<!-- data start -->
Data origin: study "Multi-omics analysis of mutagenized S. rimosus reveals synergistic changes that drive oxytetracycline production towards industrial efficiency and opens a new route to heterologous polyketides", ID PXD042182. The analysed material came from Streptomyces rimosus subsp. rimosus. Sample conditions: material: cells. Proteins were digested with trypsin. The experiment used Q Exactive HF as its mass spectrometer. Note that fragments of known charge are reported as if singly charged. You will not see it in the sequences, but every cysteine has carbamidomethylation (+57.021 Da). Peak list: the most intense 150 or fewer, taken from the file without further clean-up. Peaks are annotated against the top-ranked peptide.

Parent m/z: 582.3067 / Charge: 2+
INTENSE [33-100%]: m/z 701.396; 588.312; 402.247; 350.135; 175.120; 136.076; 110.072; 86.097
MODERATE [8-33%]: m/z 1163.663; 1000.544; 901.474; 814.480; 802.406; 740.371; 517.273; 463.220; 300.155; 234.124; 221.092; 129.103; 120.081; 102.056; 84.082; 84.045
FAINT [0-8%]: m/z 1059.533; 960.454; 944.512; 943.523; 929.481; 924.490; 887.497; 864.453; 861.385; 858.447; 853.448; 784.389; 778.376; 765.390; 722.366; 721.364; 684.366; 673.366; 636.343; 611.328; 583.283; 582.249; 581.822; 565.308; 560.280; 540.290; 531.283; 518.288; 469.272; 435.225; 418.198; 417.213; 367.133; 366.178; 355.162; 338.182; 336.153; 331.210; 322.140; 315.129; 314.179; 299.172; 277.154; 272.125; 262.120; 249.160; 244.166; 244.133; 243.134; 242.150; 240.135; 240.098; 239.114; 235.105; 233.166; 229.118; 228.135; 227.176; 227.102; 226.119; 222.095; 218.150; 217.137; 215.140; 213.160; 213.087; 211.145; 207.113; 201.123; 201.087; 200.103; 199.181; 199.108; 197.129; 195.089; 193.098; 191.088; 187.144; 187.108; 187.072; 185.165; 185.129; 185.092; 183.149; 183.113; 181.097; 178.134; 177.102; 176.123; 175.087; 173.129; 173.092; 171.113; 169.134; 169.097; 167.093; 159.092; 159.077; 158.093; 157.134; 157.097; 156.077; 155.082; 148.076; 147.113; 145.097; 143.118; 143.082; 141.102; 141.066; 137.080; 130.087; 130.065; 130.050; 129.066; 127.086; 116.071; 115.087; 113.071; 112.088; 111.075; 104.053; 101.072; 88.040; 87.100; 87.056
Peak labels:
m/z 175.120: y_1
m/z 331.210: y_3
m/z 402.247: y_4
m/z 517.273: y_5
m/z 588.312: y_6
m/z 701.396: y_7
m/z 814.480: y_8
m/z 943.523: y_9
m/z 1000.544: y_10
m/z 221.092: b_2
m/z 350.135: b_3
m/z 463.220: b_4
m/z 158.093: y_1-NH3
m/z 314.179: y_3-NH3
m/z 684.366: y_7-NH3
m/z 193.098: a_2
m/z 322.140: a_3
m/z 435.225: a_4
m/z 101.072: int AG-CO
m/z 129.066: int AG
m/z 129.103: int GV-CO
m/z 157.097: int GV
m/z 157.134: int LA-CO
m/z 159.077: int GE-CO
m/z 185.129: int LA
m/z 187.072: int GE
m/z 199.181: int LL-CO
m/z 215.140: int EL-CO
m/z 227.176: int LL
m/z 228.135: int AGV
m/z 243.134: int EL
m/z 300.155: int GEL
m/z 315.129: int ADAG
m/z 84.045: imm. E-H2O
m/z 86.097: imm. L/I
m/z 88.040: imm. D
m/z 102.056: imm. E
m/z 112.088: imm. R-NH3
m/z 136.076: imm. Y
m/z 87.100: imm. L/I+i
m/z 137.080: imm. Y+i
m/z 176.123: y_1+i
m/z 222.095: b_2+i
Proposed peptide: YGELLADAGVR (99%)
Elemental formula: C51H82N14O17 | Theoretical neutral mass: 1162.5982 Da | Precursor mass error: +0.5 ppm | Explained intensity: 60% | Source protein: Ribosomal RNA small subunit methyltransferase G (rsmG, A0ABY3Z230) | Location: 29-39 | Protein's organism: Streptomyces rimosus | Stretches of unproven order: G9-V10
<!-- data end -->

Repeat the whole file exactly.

Data origin: study "Multi-omics analysis of mutagenized S. rimosus reveals synergistic changes that drive oxytetracycline production towards industrial efficiency and opens a new route to heterologous polyketides", ID PXD042182. The analysed material came from Streptomyces rimosus subsp. rimosus. Sample conditions: material: cells. Proteins were digested with trypsin. The experiment used Q Exactive HF as its mass spectrometer. Note that fragments of known charge are reported as if singly charged. You will not see it in the sequences, but every cysteine has carbamidomethylation (+57.021 Da). Peak list: the most intense 150 or fewer, taken from the file without further clean-up. Peaks are annotated against the top-ranked peptide.

Parent m/z: 582.3067 / Charge: 2+
INTENSE [33-100%]: m/z 701.396; 588.312; 402.247; 350.135; 175.120; 136.076; 110.072; 86.097
MODERATE [8-33%]: m/z 1163.663; 1000.544; 901.474; 814.480; 802.406; 740.371; 517.273; 463.220; 300.155; 234.124; 221.092; 129.103; 120.081; 102.056; 84.082; 84.045
FAINT [0-8%]: m/z 1059.533; 960.454; 944.512; 943.523; 929.481; 924.490; 887.497; 864.453; 861.385; 858.447; 853.448; 784.389; 778.376; 765.390; 722.366; 721.364; 684.366; 673.366; 636.343; 611.328; 583.283; 582.249; 581.822; 565.308; 560.280; 540.290; 531.283; 518.288; 469.272; 435.225; 418.198; 417.213; 367.133; 366.178; 355.162; 338.182; 336.153; 331.210; 322.140; 315.129; 314.179; 299.172; 277.154; 272.125; 262.120; 249.160; 244.166; 244.133; 243.134; 242.150; 240.135; 240.098; 239.114; 235.105; 233.166; 229.118; 228.135; 227.176; 227.102; 226.119; 222.095; 218.150; 217.137; 215.140; 213.160; 213.087; 211.145; 207.113; 201.123; 201.087; 200.103; 199.181; 199.108; 197.129; 195.089; 193.098; 191.088; 187.144; 187.108; 187.072; 185.165; 185.129; 185.092; 183.149; 183.113; 181.097; 178.134; 177.102; 176.123; 175.087; 173.129; 173.092; 171.113; 169.134; 169.097; 167.093; 159.092; 159.077; 158.093; 157.134; 157.097; 156.077; 155.082; 148.076; 147.113; 145.097; 143.118; 143.082; 141.102; 141.066; 137.080; 130.087; 130.065; 130.050; 129.066; 127.086; 116.071; 115.087; 113.071; 112.088; 111.075; 104.053; 101.072; 88.040; 87.100; 87.056
Peak labels:
m/z 175.120: y_1
m/z 331.210: y_3
m/z 402.247: y_4
m/z 517.273: y_5
m/z 588.312: y_6
m/z 701.396: y_7
m/z 814.480: y_8
m/z 943.523: y_9
m/z 1000.544: y_10
m/z 221.092: b_2
m/z 350.135: b_3
m/z 463.220: b_4
m/z 158.093: y_1-NH3
m/z 314.179: y_3-NH3
m/z 684.366: y_7-NH3
m/z 193.098: a_2
m/z 322.140: a_3
m/z 435.225: a_4
m/z 101.072: int AG-CO
m/z 129.066: int AG
m/z 129.103: int GV-CO
m/z 157.097: int GV
m/z 157.134: int LA-CO
m/z 159.077: int GE-CO
m/z 185.129: int LA
m/z 187.072: int GE
m/z 199.181: int LL-CO
m/z 215.140: int EL-CO
m/z 227.176: int LL
m/z 228.135: int AGV
m/z 243.134: int EL
m/z 300.155: int GEL
m/z 315.129: int ADAG
m/z 84.045: imm. E-H2O
m/z 86.097: imm. L/I
m/z 88.040: imm. D
m/z 102.056: imm. E
m/z 112.088: imm. R-NH3
m/z 136.076: imm. Y
m/z 87.100: imm. L/I+i
m/z 137.080: imm. Y+i
m/z 176.123: y_1+i
m/z 222.095: b_2+i
Proposed peptide: YGELLADAGVR (99%)
Elemental formula: C51H82N14O17 | Theoretical neutral mass: 1162.5982 Da | Precursor mass error: +0.5 ppm | Explained intensity: 60% | Source protein: Ribosomal RNA small subunit methyltransferase G (rsmG, A0ABY3Z230) | Location: 29-39 | Protein's organism: Streptomyces rimosus | Stretches of unproven order: G9-V10